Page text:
This series, brought to you by Yahoo! Finance, looks at which upgrades and downgrades make sense, and which ones investors should act on. Today, our headlines include upgrades for Sierra Wireless (SWIR) and Genuine Parts (GPC). But the news isn't all good, so before we get to those, let's find out why one analyst thinks...
Stanley Black & Decker needs a recharge
We begin the day on a down note, as analysts at Imperial Capital cut their rating on Stanley Black & Decker (SWK) from "outperform" to "in-line." Last week, Stanley reported per-share profits of $1.37, or $0.09 better than expected. Revenues, too, beat the consensus number. So why is Imperial more pessimistic about the company?
It all comes down to guidance. Wall Street, you see, had Stanley pegged for fiscal 2013 earnings of about $5.69 a share. Problem is, Stanley's now promising only $5.65, best case -- and perhaps as little as $5.40 a share. Given this downbeat news, Imperial says the stock lacks "near-term catalysts" that could lift the share price higher, and needs to see "tangible progress on ... potential opportunities during 2H13 and FY14" before it can endorse the stock again.
I agree. While the stock's not particularly expensive at just a little over 14 times earnings, Stanley's only expected to grow these earnings at about 8% per year going forward. Plus, the company only generated about $0.66 in real free cash flow for every $1 it reported "earning" last year. So we're seeing pretty poor quality of earnings at the company to date. Given all this, even Stanley's generous 2.5% dividend yield probably isn't enough to save the stock. It's overpriced, and likely to fall.
Happier news greeted shareholders of Sierra Wireless this week. Yesterday, as you may have heard, the company managed to offload its AirCard mobile devices business onto Netgear (NTGR), collecting $100 million after taxes in the process. Analysts seem to think Sierra got the better of this deal, for while Netgear shares are falling 9% on the news today, Sierra's shares are up nearly 15%.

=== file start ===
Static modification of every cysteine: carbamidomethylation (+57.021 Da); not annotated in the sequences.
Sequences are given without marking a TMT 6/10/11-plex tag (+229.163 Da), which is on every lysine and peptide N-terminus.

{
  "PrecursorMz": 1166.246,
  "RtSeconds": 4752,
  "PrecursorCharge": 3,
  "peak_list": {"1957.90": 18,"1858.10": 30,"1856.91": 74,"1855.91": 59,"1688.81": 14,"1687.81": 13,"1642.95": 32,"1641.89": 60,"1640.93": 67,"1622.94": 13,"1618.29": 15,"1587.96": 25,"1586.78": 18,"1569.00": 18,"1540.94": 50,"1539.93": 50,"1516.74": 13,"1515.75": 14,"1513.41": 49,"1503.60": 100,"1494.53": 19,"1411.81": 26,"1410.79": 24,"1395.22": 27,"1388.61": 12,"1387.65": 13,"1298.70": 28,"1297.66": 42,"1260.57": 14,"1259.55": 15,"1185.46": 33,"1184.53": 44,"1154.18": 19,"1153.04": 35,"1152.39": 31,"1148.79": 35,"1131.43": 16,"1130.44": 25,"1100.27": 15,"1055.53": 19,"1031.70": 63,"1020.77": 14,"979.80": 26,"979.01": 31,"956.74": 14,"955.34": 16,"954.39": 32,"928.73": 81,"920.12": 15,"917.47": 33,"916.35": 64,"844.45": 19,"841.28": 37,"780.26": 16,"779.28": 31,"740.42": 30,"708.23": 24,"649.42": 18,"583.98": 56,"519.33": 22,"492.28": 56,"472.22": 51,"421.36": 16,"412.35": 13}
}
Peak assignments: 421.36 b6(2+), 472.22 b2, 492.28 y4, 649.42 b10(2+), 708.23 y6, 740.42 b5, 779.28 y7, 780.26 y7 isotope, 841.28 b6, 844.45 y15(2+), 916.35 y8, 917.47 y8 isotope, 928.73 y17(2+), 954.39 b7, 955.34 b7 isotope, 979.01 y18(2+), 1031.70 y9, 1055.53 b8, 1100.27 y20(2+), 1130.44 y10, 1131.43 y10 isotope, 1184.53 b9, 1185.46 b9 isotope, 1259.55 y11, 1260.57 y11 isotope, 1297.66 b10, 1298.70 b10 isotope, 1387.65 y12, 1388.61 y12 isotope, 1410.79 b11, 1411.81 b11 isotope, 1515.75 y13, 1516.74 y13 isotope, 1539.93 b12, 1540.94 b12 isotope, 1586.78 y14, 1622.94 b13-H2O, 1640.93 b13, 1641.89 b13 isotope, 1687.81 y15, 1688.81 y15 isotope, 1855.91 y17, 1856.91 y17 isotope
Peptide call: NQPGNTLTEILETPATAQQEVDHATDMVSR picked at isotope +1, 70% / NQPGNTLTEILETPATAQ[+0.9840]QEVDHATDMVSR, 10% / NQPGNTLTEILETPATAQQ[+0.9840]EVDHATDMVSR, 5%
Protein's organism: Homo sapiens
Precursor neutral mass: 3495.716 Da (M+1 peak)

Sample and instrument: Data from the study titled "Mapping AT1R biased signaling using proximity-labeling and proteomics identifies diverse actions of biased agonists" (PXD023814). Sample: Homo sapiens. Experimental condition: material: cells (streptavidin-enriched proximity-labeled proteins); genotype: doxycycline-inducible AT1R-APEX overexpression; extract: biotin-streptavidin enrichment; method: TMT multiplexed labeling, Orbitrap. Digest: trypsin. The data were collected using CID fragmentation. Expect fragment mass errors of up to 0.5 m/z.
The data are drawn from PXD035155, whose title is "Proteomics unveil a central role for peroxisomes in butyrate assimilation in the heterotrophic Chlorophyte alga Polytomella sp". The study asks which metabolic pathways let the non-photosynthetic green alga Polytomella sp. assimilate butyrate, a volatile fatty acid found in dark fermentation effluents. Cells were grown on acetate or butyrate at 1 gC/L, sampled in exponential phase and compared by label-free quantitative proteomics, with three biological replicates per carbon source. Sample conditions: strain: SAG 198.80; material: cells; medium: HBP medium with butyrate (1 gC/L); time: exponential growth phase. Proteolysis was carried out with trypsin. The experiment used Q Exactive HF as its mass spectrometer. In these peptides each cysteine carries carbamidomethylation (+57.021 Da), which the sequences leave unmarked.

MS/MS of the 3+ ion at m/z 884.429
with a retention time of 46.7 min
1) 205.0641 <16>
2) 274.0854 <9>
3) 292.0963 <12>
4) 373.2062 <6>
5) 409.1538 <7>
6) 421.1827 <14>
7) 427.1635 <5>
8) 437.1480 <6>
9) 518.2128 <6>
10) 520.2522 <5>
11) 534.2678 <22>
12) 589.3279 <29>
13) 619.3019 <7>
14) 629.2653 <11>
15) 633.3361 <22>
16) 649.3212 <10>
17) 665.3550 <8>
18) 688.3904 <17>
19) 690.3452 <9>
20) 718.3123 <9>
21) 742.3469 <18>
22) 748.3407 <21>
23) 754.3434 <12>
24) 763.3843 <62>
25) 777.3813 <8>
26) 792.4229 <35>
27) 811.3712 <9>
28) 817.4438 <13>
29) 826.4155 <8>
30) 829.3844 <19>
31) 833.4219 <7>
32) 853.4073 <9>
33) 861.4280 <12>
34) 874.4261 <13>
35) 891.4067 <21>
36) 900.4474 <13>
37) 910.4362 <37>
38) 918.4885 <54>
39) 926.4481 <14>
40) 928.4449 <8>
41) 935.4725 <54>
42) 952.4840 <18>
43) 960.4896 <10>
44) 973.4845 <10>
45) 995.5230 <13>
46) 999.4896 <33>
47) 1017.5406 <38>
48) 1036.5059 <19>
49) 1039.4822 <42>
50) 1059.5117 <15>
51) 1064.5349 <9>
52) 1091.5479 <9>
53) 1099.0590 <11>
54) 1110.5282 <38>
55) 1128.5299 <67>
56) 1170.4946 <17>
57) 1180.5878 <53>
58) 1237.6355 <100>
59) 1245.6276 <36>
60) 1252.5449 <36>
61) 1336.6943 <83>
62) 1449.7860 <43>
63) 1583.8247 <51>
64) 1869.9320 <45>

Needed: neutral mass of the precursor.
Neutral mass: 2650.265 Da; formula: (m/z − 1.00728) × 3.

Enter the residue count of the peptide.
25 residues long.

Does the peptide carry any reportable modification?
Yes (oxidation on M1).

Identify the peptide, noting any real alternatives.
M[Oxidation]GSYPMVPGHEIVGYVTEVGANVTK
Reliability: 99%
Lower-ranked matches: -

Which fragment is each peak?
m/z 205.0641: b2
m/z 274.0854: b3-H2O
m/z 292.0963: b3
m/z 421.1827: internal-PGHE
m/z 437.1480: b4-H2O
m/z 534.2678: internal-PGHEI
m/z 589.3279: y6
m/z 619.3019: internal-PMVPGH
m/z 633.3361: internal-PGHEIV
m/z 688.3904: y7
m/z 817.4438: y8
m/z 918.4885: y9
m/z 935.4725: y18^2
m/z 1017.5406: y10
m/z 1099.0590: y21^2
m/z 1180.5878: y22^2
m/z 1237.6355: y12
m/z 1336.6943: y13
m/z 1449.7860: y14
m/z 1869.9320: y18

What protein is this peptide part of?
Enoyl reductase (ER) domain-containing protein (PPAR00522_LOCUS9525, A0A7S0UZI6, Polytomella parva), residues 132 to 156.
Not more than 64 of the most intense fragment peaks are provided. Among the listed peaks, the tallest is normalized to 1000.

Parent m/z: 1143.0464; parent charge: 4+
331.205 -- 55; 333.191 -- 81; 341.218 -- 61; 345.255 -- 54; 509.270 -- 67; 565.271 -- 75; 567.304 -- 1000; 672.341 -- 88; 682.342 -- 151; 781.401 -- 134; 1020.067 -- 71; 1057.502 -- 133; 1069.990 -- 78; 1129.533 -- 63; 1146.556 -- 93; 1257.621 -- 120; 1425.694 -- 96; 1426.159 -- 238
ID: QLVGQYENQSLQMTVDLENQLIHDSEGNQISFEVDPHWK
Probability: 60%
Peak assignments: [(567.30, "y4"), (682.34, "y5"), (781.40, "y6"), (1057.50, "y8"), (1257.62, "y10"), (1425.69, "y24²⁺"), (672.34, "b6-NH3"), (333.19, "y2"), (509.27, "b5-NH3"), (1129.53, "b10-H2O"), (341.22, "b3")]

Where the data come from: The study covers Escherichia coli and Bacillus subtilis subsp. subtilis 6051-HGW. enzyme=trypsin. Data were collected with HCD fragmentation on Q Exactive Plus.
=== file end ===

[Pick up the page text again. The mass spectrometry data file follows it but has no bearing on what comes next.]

One banker endorsing the deal is RBC Capital, which says it thinks Sierra (currently trading around $10.50 a share) is now worth about $13 a share, and rates the stock an outperform.
It's easy to see why. Sierra had $60 million cash in the bank before selling AirCard. Now it will have closer to $160 million, meaning more than half its market cap will be backed by cold, hard cash. Granted, the company still isn't technically "profitable," as GAAP defines the concept. But Sierra did generate nearly $31 million in positive free cash flow over the past year. It remains to be seen what the sale of AirCard will do to cash profitability going forward, but for now at least, the company appears to be making out like a bandit.
A genuine bargain?
Last but not least, we come to Genuine Parts, which BB&T just upgraded to buy. With a stock priced under $68, but expected (by BB&T at least) to be destined for $75, Genuine Parts shares appear to offer the prospect of a 10% capital gain, plus another 3% from the company's sizable dividend yield. But is that enough to justify buying the stock?
Maybe... but also maybe not. You see, priced at 17 times earnings, Genuine Parts still looks genuinely expensive to me. It's only expected to grow profits at about 8% a year, after all. And while free cash flow at this firm is very, very strong -- $781 million generated over the past year, versus only $623 million reported as "net profit" -- that still leaves the stock costing 13.5 times annual free cash flow.
Long story short, while Genuine Parts isn't the most outrageously priced equity on the market today, it still doesn't look cheap enough to justify a buy rating. Not at 8% growth. On the other hand, if Genuine Parts can ratchet that growth rate back up into the double digits -- say, 11% or so -- I'd have to take another look.
Fool contributor Rich Smith has no position in any stocks mentioned. The Motley Fool recommends Netgear.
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